Cal Ros is a Roman era villa that was run as a wine production and ceramics centre between the 2nd century BC and 5th century AD.It was discovered in 1899 by the property’s owner, Thomas Morrison, a British citizen living in Catalonia for business purposes, when he found a polychrome mosaic, walls and abundant pottery.
The archaeological works have been sporadic and unequal, but have documented the residential area of the villa by its different mosaics and stuccoed walls and the rustic part, allocated to workshops and storerooms for farm work:amphora kiln, deposits and storage of dolia (enormous spherical pottery vessels for storing and transporting food and drink) and rubbish tips.
Notable finds at the archaeological site include the discovery by J. Serra Ràfols (1946) of a mosaic –now at the Archaeology Museum of Catalonia– and a bronze signet ring bearing the inscription Publi Valeri Euryali, a Roman surname and first known resident of Masnou.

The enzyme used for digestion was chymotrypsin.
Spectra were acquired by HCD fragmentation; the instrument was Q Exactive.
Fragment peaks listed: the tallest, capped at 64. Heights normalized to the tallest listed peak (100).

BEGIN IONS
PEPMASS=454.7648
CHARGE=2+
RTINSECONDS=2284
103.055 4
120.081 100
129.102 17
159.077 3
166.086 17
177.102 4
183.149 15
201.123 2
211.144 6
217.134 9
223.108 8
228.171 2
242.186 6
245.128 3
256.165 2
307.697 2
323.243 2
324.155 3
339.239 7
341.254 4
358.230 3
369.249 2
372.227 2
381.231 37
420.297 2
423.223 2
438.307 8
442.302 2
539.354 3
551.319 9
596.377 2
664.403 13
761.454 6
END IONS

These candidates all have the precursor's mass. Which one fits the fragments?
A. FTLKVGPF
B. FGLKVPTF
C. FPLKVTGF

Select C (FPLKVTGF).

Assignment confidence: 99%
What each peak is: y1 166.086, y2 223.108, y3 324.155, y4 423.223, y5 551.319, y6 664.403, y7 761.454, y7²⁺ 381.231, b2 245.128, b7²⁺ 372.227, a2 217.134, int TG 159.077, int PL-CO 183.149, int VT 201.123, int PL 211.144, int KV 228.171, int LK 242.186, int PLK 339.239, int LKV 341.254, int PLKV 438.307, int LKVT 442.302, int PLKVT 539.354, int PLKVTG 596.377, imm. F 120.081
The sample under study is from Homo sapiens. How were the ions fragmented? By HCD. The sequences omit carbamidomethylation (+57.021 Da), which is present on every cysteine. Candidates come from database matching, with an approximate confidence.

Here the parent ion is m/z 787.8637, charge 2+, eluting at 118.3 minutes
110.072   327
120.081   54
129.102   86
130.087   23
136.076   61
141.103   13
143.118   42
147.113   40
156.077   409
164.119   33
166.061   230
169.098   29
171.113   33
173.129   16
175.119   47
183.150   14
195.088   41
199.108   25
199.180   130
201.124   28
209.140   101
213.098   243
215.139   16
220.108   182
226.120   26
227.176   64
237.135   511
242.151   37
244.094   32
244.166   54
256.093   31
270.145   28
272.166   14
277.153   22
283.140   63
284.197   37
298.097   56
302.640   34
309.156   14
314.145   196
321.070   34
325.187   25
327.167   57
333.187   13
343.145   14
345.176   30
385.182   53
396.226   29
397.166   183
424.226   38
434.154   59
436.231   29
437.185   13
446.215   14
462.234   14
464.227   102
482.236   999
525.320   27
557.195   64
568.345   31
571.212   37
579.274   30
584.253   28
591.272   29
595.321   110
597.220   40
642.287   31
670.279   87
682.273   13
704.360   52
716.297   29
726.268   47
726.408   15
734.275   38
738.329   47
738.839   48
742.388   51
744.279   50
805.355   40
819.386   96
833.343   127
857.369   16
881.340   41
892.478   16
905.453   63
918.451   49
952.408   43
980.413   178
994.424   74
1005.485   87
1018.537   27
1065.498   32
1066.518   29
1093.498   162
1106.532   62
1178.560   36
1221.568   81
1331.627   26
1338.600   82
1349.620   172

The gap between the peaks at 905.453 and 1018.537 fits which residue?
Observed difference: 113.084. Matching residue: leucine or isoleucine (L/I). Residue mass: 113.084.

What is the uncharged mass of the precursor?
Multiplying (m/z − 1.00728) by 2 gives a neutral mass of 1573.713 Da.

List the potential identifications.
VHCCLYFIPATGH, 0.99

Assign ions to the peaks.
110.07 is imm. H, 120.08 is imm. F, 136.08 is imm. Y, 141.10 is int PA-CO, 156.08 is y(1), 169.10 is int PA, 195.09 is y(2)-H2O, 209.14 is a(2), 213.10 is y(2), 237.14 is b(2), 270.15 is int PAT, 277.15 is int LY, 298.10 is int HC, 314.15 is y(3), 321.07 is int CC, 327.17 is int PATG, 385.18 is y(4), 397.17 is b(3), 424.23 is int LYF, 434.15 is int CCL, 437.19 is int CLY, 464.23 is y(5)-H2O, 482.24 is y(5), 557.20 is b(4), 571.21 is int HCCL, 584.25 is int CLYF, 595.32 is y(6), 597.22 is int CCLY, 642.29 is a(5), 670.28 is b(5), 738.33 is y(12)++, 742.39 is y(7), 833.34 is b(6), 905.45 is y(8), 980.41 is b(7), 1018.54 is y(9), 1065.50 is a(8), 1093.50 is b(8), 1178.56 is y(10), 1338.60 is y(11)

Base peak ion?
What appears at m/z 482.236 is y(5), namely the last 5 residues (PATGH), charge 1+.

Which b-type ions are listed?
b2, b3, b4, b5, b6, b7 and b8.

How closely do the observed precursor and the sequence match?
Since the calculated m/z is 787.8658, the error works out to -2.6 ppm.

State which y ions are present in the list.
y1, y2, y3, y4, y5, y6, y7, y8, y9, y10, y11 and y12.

The amphorae made at Cal Ros were used to package the famous wine produced by the Laietani (ancient Iberian people that inhabited the area where Barcelona is today) and transport it by sea to the rest of the Roman Empire, reaching such distant lands as northern Gaul, now Germany.
The name Cal Ros de les Cabres (Blond House of Goats) refers to the tenant farmer who lived there, Isidre Ramentol, who had blonde hair and cared for the goats.